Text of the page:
The relative simplicity of the pricing and contracting process in credit models means that you can create more easily readable bills for customers. In an ideal world, this is helped by accessible usage reporting (in your product or on-demand), as well as well-structured and transparent terms, documentation, and credit model explanations. 

At the same time, this will simplify your internal processes around billing, with easier accounting and reconciliation around a single metric rather than multiple.

Behavioral benefits of credit-based pricing

Since “$X.99” pricing became commonplace, the discussions around behavioral pricing have extended beyond the economists and psychology researchers. Business leaders understand some pricing models come with psychological upsides. On the behavioral side, credit models can: 

  • Improve trials: Because granting credits can become more creative and flexible than months of usage or fiat cash, you can now direct trial use more easily on specific products, manage expiry, and direct spend more effectively.
  • Encourage experimentation and procurement innovation: For example, by pooling credits across a buying business. Spending credits does not quite feel the same as spending money.
  • Encourage prepayment: Businesses like to have “credit in the bank”, know what they are going to spend, and also know it’s going to be spent on the products and services they designate. This is especially powerful when combined with volume discounts for bulk credit unit purchases.
  • Simplify offering incentives or refunds: Refunds, coupons, and credits are easier to give in credit units – and at higher values – since they will further encourage spending on services. They are also easier to administer, because you don’t have to back out specific product spend.
  • Align Sales goals with consumption: Sales approaches, ethos, compensation, and teams can be evolved and streamlined to focus on overall consumption – not just new logos.

Part 4: Implementing credit-based pricing 

The great thing about the usage credit model is that it remains compatible with all the popular GTM approaches, as well as the pricing and commercial terms that typically accompany them. The sections below are not meant to be hard rules, but rather general patterns and approaches that can help you shape your implementation of credits.

B2B Sales: Commitments and prepayments

Customers can purchase bundles of credit units that get drawn down against for long periods. This is usually best for buyers who need to fix budgets. They will care about having top-up options for a good value if they use up their bundles. Other businesses with different cash flow strategies may want to commit to a usage amount to get better pricing, but will want to be billed in arrears based on actual usage. They will care about true-up rules, but typically they won’t receive as good of an overage rate for usage past commitment versus those making a prepayment. 

In both cases, careful monitoring is required to track actual usage and avoid shock at billing time or downgrades at renewal.

There are a few decisions that need to be made around which commitment/prepayment models to offer:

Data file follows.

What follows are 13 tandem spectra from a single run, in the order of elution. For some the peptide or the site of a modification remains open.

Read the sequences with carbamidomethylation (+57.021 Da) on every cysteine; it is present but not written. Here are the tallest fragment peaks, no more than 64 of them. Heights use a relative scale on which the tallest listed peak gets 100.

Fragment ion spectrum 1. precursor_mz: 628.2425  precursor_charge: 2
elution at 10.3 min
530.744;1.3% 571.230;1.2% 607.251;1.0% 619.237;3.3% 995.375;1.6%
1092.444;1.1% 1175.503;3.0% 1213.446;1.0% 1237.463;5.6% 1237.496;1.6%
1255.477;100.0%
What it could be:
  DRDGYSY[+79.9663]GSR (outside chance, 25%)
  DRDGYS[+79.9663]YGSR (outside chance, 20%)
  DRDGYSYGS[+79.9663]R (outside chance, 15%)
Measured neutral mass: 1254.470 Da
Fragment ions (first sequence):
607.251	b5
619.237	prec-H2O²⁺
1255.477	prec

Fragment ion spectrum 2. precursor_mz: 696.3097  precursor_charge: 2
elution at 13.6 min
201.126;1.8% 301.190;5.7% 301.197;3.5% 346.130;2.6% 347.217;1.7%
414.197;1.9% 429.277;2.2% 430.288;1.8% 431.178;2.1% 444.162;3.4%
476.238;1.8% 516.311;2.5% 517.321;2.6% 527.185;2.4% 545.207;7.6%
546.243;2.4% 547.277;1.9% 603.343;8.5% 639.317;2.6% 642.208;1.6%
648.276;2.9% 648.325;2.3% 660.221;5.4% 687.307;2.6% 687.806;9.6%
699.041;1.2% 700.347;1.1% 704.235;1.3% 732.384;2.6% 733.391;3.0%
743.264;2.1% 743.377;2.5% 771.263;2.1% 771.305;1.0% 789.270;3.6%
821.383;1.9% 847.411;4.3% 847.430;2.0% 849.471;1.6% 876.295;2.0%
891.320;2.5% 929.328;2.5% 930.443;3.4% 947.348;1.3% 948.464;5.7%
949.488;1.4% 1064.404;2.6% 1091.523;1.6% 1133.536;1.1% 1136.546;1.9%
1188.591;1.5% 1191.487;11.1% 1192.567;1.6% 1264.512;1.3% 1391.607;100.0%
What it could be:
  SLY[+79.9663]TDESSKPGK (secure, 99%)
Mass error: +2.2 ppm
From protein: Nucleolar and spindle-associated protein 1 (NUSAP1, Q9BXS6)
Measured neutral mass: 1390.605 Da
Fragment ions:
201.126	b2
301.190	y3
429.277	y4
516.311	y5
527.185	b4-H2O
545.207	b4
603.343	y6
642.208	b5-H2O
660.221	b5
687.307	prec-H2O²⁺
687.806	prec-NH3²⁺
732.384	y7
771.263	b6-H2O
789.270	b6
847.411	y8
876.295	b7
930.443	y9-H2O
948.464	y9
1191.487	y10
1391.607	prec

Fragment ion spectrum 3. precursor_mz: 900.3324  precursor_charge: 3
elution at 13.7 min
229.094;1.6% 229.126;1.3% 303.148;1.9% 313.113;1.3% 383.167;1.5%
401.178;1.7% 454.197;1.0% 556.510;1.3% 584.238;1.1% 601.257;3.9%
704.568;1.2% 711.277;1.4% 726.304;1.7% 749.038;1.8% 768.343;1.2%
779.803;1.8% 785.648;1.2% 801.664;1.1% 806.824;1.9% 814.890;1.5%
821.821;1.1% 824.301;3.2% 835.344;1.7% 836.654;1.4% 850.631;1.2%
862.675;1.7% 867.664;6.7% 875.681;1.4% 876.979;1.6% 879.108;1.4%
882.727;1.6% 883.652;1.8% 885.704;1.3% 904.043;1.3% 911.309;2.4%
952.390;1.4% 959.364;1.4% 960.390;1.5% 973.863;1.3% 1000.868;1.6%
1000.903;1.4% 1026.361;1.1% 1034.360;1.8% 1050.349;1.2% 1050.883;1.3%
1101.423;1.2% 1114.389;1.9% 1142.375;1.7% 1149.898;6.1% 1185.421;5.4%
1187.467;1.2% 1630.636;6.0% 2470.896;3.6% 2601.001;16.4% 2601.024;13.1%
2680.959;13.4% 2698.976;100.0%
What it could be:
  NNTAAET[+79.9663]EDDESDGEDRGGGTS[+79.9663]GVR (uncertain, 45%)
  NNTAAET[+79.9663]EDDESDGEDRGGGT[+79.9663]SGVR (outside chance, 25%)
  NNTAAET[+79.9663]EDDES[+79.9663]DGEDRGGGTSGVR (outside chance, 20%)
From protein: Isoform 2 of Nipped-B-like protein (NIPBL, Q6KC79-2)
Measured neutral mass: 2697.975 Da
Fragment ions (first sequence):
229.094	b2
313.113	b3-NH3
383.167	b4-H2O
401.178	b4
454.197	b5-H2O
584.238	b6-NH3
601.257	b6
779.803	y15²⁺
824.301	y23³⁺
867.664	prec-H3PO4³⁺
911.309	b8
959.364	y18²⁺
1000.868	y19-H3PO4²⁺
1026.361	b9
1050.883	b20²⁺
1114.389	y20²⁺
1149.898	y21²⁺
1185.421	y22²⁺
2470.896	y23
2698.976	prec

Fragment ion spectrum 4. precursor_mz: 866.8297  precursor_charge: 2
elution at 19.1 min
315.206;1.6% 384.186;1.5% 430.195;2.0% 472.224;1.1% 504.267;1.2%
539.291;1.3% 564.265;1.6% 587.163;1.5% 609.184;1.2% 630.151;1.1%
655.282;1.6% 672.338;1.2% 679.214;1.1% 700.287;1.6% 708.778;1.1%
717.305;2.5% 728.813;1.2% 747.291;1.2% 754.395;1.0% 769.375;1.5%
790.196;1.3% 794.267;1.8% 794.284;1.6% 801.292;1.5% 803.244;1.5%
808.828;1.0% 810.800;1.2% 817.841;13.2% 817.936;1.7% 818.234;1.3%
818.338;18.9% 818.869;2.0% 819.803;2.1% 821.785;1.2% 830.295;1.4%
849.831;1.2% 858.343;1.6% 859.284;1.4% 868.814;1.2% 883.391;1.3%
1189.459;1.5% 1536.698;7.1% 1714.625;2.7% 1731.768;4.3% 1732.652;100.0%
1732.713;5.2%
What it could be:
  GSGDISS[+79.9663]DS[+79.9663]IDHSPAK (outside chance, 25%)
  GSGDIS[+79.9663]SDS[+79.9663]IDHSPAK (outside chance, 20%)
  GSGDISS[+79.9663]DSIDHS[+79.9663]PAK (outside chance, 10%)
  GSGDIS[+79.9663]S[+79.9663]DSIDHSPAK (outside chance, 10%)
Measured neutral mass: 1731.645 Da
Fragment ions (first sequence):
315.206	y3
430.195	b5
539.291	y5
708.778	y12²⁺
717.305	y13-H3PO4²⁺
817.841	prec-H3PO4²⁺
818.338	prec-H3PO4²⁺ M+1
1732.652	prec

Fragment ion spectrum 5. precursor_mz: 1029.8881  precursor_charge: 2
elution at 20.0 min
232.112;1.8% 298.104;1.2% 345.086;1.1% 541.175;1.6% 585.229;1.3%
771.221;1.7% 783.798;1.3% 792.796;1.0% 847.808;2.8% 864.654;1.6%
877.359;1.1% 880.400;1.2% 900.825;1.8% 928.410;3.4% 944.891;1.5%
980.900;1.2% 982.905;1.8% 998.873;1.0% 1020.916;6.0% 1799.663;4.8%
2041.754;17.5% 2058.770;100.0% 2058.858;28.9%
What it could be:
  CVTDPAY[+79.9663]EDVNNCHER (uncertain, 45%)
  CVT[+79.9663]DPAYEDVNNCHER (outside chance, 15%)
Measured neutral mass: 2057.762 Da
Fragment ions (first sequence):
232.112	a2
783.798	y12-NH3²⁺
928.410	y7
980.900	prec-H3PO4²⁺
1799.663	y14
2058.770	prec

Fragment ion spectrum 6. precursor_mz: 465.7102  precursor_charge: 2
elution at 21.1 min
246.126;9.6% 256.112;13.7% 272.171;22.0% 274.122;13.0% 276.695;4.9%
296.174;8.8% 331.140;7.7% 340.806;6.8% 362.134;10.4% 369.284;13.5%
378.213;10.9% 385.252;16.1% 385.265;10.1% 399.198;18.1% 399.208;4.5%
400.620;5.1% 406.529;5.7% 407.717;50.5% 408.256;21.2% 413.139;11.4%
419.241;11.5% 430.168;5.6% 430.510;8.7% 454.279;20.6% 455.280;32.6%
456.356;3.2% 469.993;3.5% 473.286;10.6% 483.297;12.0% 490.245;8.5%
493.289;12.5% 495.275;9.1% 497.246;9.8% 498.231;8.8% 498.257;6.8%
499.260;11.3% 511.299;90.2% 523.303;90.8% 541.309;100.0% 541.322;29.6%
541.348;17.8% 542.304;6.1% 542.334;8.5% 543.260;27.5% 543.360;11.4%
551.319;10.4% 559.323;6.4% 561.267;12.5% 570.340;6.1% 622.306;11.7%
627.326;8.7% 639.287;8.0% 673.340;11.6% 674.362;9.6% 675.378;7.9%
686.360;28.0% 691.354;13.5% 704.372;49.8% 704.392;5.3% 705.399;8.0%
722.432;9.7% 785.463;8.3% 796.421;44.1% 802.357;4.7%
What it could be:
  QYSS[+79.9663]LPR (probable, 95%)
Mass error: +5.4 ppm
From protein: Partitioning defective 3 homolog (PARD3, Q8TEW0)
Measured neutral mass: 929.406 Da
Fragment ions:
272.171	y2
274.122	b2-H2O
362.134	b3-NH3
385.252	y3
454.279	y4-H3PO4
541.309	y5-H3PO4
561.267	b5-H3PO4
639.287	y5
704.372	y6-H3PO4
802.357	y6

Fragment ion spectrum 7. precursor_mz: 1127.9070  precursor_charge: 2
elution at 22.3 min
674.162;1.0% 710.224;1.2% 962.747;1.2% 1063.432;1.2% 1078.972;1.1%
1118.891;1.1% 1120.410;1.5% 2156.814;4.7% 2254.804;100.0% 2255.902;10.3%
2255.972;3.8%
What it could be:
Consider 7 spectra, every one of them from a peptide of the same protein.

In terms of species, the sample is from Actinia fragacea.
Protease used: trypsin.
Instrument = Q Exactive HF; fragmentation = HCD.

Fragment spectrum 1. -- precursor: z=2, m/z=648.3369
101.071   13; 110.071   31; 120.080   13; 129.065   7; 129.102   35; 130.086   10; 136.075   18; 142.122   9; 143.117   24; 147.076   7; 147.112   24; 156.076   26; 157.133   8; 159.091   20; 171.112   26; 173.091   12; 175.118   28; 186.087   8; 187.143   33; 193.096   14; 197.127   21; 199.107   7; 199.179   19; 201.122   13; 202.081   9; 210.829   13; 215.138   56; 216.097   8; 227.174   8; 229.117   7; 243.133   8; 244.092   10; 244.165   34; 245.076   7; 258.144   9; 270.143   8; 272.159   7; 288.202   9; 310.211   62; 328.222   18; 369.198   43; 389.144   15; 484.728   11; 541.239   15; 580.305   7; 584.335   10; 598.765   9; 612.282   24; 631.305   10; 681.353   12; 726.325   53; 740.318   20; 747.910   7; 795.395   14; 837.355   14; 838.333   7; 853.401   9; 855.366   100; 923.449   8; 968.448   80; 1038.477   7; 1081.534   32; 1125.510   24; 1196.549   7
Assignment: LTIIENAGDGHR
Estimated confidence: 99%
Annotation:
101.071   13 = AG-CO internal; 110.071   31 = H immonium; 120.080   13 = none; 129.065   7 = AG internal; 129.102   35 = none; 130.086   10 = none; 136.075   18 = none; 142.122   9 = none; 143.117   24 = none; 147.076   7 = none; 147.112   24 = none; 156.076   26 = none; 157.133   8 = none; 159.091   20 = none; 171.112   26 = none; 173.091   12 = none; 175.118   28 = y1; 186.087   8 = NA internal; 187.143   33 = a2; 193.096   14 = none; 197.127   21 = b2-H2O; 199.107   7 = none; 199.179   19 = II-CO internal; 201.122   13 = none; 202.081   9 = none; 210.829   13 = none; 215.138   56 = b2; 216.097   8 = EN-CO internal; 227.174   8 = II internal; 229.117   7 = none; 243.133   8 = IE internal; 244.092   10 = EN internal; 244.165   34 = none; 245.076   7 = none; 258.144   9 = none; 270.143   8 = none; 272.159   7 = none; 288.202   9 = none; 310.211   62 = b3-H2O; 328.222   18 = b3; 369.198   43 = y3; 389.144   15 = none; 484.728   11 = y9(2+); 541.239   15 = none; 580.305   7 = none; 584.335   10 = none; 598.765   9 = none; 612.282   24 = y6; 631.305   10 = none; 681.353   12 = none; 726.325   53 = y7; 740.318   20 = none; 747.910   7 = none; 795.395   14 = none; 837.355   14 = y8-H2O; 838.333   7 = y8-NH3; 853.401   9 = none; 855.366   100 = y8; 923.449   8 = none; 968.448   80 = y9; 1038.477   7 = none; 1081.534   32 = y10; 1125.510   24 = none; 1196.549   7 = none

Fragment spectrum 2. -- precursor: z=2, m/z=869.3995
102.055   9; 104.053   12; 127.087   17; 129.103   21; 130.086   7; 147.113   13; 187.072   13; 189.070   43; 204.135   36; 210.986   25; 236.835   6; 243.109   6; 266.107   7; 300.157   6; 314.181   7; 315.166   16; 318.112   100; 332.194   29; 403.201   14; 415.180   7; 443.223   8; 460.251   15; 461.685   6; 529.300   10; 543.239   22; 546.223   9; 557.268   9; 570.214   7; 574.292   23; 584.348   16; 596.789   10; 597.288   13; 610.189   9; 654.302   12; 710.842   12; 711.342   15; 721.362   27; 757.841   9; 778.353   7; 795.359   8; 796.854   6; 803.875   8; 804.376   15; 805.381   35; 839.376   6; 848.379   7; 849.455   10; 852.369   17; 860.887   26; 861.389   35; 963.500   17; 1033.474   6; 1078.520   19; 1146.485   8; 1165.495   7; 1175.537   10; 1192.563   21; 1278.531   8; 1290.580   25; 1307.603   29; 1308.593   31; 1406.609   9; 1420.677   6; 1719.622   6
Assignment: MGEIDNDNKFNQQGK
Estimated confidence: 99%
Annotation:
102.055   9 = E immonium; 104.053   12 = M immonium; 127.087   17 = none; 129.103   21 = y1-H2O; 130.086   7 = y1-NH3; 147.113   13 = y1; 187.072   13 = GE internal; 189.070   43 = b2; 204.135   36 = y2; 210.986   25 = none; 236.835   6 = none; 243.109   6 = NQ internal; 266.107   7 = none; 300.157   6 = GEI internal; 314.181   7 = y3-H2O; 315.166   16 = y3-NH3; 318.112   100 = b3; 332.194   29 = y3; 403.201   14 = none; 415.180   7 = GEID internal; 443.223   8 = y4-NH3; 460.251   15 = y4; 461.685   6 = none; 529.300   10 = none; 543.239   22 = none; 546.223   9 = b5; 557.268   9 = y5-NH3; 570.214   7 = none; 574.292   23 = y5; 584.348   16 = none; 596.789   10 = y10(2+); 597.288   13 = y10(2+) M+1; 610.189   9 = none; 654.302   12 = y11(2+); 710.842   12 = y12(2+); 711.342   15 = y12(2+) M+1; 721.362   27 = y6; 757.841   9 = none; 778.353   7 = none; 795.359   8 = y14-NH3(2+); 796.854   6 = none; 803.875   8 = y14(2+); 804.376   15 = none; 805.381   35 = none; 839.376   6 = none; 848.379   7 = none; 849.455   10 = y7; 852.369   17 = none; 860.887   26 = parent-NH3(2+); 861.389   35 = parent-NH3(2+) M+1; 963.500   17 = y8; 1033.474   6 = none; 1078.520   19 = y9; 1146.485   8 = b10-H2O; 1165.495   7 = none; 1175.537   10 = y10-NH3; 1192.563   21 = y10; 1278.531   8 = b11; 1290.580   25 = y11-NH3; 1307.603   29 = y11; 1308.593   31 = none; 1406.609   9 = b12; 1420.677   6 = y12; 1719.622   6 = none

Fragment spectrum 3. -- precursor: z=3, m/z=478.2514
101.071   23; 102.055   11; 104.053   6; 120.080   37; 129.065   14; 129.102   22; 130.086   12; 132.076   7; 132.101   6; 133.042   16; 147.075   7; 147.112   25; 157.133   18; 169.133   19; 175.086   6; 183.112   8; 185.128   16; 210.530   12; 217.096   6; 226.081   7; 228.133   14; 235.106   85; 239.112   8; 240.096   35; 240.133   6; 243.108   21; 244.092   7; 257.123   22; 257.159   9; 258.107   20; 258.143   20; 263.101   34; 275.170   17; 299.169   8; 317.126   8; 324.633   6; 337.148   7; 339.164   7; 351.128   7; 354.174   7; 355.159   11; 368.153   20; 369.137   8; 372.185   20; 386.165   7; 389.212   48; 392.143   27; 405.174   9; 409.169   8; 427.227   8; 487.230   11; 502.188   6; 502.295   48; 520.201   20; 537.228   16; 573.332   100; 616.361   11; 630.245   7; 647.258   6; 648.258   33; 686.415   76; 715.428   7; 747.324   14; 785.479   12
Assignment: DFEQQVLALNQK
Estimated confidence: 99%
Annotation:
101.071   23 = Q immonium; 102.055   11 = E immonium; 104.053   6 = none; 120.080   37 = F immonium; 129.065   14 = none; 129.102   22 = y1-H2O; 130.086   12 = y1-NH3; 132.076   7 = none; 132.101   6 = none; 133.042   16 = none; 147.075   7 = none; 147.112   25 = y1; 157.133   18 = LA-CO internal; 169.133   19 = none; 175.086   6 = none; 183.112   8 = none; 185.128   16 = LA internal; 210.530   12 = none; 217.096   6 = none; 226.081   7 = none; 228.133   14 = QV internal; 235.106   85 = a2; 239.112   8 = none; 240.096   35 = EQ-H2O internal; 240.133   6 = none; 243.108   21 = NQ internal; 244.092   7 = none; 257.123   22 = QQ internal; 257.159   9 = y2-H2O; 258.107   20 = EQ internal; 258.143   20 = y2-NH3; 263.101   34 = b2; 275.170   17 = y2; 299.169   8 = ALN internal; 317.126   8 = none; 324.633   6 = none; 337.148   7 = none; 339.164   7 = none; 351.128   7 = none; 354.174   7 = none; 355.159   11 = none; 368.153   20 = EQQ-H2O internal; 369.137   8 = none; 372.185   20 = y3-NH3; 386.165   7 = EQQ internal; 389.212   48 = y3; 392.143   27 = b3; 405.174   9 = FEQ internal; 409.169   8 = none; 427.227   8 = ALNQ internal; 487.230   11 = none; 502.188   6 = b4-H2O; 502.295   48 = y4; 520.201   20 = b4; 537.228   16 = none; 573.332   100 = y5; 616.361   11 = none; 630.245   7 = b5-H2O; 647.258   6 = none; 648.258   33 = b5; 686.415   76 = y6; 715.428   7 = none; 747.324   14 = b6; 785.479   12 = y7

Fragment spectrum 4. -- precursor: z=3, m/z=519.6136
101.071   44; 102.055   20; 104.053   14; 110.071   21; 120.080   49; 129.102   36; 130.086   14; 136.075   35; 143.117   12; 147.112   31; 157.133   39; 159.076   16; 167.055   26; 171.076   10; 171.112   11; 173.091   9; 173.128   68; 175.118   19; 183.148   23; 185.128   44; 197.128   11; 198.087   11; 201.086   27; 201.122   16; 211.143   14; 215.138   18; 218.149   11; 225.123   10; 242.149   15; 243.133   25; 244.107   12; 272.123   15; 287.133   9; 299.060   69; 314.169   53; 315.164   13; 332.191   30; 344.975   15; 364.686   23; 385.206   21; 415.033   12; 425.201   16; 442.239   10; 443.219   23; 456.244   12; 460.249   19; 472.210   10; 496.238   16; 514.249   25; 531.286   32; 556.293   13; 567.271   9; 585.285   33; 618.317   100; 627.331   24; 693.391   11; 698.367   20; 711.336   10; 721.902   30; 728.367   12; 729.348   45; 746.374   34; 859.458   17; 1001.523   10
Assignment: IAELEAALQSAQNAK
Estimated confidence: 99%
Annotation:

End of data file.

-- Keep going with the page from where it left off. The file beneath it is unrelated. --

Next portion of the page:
• Monthly/annual balance: Does the customer get a set amount of usage per month, or do they have a larger bucket to use across the year? Monthly limits can help with quick upsells and give customers impetus to use and implement quickly. As a result, it’s the most common default. Annual limits are great when usage is unpredictable and/or seasonal, and for some larger enterprise deals you can even get a multi-year allowance of usage. It’s possible to offer monthly to some customers and annual to others, as long as your quote-to-cash systems allow it.
  • How much to “over-sell”: As a general rule of thumb, in cases where usage is less predictable and should grow fast, sell less “buffer” on their credit balance (“pay only for what you use”) and ensure you can upsell frequently as customers’ usage patterns evolve. In other cases, I’d recommend you structure the pricing and sales model so that customers are likely to buy 30-50% more than they’re likely to use in a given period, to allow some flexibility and encourage additional usage.
  • Whether to allow rollovers: Rolling over balances between periods is fairly rare, because it disincentivizes using credits within the subscription period and can cause revenue recognition headaches. Some companies like Snowflake use it effectively as a reason for the customer to trust their pricing model, and in a world where most customers are likely to over-use, it’s an effective strategy. In those cases, it’s often best for the rollover to be conditional (e.g. CS can grant rollover at discretion, or customers can only rollover if their contract is the same or higher value as last time).

Customer-specific pricing

There is an additional layer of complexity on how to implement either credits as usage or credits as currency, in respect to the customer-facing prices offered. Vendors must make two key choices:

  1. Decide whether to fix the “price” of their products and services in credit units for all customers, i.e. have one credit unit price that applies to everyone; or allow the credit unit cost for products and services to vary by customer.